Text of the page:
But the delicacy of the festival organizers at the press call is a marvel. They are seated on a raised dais behind a table skirted in gold-patterned fabric in the open pavilion of the Neka museum complex. There are six of them: Michael Chabon, the American novelist; Janet DeNeefe, the festival’s founder and director; Ketut Suardana, co-founder of the foundation that backs the festival, Yayasan Mudra Swari Saraswati; Wayan Juniata, its national program manager; the author Eka Kurniawan; and the filmmaker Nia Dinata.
It is very damn hot, and not in the least a dry heat. There’s a big crowd of journalists, amid which there is a faint, not unpleasant scent, the human scent of a gathering of some 200 souls, seated on folding chairs, fanning themselves, taking photographs and notes, listening attentively. Every face and body pearled with warm dew.
The organizers want this matter of the cancellations to be reported. There will be deliberately empty stages where the panels would have been. It’s important to resist any governmental incursions into hard-won press freedoms, we’re told. “In Indonesia what we call censorship is basically a legal problem,” says Juniata, the program manager. “There are so many regulations and existing laws that allow the government to, let’s say, request that organizers pull something down or cancel an event.”
This is how the velvet glove of political pressure is applied. In these circumstances, he goes on to ask:
What is the moral responsibility of this current generation? […] The problem is, there are still existing laws dating back to 1966, and to 1987, that still state very clearly that discussing Marxism, Leninism, Communism in public, by somebody who is not officially appointed or sanctioned by the government, is illegal.
(Here there were a few intakes of breath, and quiet murmurs of “Wow” from the crowd.)
So, even though there have been public discussions of the communist purges of 1965 in the media and in festivals past, they have always been technically illegal, and this technicality has all of a sudden been … mentioned, by the authorities. The official permit for holding the whole festival could have been revoked owing to the offending panels.
In the case of the Oppenheimer film there is still another source of pressure: the government’s film board, which is a bit like the Motion Picture Association of America, except a giant hellmonster. It is called, with admirable frankness, the Film Censorship Institute (LSF). “We’ve been working on censorship,” says Dinata, the filmmaker.
We are one of those countries in Southeast Asia, including Malaysia, Singapore, and Brunei, that still cut film before it is able to be screened in the cinemas; we have to give the film to the censorship board, and they will cut. They are going to cut the film according to vague standards.
There is a new law for the film industry in Indonesia, stating that the censorship board should consult with the filmmaker first. “But we are still fighting for it to be a classification board, instead of a censorship board.”
Just a month ago, though, there was a bad setback: the conservative congress changed the censorship board from a cultural commission to a military and international relations commission, Dinata says. “Because why? According to the speaker of the government coalition … we want to be like Hollywood, because they use film as a ‘soft war.’ […] What kind of absurd words are ‘soft war’?!”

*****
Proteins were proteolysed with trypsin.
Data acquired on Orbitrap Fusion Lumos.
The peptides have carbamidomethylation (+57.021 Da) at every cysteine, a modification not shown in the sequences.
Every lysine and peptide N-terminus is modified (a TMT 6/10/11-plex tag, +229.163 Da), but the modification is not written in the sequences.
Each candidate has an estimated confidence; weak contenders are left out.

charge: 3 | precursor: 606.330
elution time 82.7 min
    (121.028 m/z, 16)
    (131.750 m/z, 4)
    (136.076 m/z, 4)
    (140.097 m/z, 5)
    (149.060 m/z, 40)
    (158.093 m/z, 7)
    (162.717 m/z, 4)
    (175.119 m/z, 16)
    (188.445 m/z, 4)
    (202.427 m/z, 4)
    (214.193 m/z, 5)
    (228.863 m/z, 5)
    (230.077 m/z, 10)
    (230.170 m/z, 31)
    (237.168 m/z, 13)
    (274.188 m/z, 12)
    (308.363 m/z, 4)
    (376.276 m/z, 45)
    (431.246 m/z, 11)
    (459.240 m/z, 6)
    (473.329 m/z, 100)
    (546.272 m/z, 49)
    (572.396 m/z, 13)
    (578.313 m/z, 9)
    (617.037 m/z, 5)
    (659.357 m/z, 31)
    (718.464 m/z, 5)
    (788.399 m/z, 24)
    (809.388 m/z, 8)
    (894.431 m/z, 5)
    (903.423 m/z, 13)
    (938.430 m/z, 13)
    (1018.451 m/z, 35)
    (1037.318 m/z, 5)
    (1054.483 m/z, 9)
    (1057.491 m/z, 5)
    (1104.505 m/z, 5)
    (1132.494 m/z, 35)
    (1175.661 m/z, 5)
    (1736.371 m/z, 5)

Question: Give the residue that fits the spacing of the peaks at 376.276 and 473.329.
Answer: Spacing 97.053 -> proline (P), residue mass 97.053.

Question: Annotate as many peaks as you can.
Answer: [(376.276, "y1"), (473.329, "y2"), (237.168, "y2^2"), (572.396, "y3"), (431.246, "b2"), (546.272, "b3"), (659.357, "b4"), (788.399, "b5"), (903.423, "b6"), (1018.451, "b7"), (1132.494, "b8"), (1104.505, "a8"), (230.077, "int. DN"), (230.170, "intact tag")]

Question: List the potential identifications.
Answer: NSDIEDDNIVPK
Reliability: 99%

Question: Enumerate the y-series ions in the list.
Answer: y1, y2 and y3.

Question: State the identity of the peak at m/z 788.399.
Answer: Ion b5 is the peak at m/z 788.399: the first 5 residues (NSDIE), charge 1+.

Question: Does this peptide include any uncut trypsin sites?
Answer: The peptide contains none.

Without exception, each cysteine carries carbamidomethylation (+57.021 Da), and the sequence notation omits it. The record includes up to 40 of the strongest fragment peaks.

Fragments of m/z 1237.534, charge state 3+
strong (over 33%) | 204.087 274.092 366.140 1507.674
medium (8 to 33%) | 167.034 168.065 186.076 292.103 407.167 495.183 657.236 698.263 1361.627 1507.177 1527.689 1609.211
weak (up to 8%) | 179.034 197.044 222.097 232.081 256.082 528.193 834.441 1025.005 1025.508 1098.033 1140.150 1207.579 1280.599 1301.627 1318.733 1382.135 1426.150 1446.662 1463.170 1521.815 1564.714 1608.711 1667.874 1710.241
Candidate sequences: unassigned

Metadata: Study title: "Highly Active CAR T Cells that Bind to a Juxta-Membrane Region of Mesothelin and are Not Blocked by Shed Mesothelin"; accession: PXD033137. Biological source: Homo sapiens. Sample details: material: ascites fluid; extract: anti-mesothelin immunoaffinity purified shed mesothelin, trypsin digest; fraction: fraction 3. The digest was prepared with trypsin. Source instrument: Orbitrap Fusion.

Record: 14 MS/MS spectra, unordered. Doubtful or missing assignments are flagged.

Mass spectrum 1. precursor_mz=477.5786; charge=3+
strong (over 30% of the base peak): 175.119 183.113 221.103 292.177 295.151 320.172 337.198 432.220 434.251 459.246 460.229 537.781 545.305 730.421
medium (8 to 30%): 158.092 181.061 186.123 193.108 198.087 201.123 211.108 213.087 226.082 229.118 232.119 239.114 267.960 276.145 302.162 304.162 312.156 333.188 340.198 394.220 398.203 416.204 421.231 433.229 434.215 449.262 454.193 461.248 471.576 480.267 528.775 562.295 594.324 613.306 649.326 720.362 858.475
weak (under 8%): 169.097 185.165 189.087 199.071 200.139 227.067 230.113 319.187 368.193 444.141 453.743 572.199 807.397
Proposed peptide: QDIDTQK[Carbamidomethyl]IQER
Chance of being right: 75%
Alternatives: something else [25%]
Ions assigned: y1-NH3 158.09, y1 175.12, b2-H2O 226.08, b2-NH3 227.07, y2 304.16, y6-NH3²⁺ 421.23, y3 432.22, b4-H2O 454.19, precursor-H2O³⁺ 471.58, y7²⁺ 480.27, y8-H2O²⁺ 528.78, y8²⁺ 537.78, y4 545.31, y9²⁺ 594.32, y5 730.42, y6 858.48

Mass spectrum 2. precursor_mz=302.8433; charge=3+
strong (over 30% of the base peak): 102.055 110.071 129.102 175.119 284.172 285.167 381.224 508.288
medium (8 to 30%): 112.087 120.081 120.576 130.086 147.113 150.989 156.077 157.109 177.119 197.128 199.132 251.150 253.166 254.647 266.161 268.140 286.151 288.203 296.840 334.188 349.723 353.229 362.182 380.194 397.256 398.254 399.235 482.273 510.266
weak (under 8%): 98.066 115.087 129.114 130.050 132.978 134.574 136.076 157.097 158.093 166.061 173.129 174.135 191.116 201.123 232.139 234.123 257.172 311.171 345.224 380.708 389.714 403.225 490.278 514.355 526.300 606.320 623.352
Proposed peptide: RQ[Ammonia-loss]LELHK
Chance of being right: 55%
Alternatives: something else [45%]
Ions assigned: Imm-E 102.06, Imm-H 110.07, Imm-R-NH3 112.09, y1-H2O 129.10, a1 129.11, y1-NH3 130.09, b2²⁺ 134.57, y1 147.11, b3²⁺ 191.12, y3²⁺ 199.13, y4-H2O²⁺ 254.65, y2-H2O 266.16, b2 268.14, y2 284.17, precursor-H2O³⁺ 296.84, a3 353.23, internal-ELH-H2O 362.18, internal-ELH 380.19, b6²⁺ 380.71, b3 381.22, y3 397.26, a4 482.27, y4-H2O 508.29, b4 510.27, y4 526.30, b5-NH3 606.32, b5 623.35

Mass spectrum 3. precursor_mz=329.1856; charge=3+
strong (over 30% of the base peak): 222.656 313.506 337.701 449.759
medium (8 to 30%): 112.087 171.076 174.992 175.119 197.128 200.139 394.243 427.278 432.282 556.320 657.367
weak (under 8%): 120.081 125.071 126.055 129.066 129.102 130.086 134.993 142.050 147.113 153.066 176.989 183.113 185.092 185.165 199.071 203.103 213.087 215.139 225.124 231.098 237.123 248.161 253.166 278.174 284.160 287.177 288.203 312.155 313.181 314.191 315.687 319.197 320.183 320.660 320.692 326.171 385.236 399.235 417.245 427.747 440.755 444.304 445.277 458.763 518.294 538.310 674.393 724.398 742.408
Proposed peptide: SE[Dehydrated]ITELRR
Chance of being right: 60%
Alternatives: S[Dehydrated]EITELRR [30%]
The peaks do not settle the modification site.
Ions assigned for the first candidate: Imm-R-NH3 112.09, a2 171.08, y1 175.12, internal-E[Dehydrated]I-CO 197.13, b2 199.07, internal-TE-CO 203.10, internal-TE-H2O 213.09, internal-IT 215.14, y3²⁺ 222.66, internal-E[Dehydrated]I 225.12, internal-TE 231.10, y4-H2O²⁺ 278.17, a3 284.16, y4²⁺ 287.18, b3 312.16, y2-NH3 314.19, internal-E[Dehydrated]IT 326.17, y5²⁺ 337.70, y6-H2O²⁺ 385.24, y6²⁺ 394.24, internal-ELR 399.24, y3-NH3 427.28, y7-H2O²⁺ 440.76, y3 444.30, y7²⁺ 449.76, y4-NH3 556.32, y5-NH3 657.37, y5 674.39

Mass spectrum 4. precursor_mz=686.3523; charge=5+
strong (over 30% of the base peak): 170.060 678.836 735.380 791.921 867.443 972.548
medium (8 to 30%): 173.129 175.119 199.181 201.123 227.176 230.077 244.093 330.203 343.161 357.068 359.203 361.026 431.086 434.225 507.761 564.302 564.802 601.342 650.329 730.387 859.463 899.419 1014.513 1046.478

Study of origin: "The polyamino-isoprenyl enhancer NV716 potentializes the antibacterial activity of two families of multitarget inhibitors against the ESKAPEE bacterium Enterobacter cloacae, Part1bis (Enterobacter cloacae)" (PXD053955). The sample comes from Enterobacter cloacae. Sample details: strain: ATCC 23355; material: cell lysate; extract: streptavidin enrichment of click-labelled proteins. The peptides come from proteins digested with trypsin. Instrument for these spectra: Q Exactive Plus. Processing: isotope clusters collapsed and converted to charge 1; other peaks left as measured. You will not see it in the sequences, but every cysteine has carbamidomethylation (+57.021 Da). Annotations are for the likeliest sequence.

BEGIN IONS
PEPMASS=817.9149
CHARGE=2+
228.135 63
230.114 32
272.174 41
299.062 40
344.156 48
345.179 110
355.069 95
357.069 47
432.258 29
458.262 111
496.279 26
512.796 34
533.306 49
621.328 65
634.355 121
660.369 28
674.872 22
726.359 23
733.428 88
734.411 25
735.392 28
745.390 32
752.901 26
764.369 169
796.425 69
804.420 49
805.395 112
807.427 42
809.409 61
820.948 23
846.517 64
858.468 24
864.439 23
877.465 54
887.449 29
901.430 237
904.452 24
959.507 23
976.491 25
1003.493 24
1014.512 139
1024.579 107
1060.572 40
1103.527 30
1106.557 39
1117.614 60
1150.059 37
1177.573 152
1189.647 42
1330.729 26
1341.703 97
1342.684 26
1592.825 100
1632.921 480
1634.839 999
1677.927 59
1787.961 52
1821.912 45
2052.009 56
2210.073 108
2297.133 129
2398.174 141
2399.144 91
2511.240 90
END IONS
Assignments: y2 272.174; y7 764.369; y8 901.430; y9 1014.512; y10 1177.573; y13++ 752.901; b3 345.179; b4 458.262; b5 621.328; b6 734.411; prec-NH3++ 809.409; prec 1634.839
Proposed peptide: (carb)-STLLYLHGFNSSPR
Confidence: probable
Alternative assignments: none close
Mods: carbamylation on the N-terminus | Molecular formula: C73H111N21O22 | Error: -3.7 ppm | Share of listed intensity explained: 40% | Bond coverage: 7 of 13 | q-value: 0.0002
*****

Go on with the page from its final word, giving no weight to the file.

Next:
That is a good question, I’m thinking. Here in Los Angeles we are free to see most any film we please, and I in no way intend to disparage that freedom; but there can be no question that Hollywood has certain political biases with regard to what kind of films get made, however incidentally these may arise out of the Profit Motive. Our big-budget studio films are made according to a tamely narrow-minded worldview. Democracy is good and always wins; there’s a hero who will overcome his early troubles, and he is all for freedom. It is eye-crossing to be agreeing a little bit with the Indonesian film censors’ views in this matter, but there you are.
The wry, quiet humor and the extreme care and patience with which these local cultural figures practice their activism make a real mockery of the Russell Brand kind. Easy as pie to strike a defiant pose, when the danger of being tossed in the clink yourself is precisely zero. Strikingly, but on reflection unsurprisingly, there was no talk at the press call of Neil Bonner and Becky Prosser, the two British documentarians who’ve been detained in an Indonesian jail for more than eight weeks, for the crime of filming their documentary on tourist visas rather than press ones. (Note: Prosser and Bonner were finally released in early November, after the end of the festival.)
I know only the barest outlines of the conflicts here and I am sure as hell not going to embarrass myself by airing my views on the political situation in Indonesia. But how do I not make a complete hash of this, in my ignorance, and still say all I can to help these writers and artists? So here is my question, during the question time:
As a guest in this beautiful country, I am very mindful of not causing trouble for my hosts, and yet I want to tell the truth about these things in the best way for English speaking readers, who will be reading what I write here, to understand what is going on. So if I want to be delicate, and truthful, what is your advice?
“Wow,” replies Nia Dinata. “That’s a very … hard question.”
Then I am reassured by Juniata and Suardana that we invited journalists can write whatever we wish.
The novelist Eka Kurniawan comes at this matter from a different angle, noting that since 1998, there has been no explicit censorship of books. You can write anything. But after a book is published, sometimes, things have happened; it might be pulled from the bookstore, or be burned in public, or discussions of it might be cancelled. The cancellation of these events is nothing new, he says, but we have to speak out, and “fight against this kind of censorship; because if we don’t speak out about this one thing right now, today, maybe in the end, we cannot speak anything at all; so we have to speak, more and more.”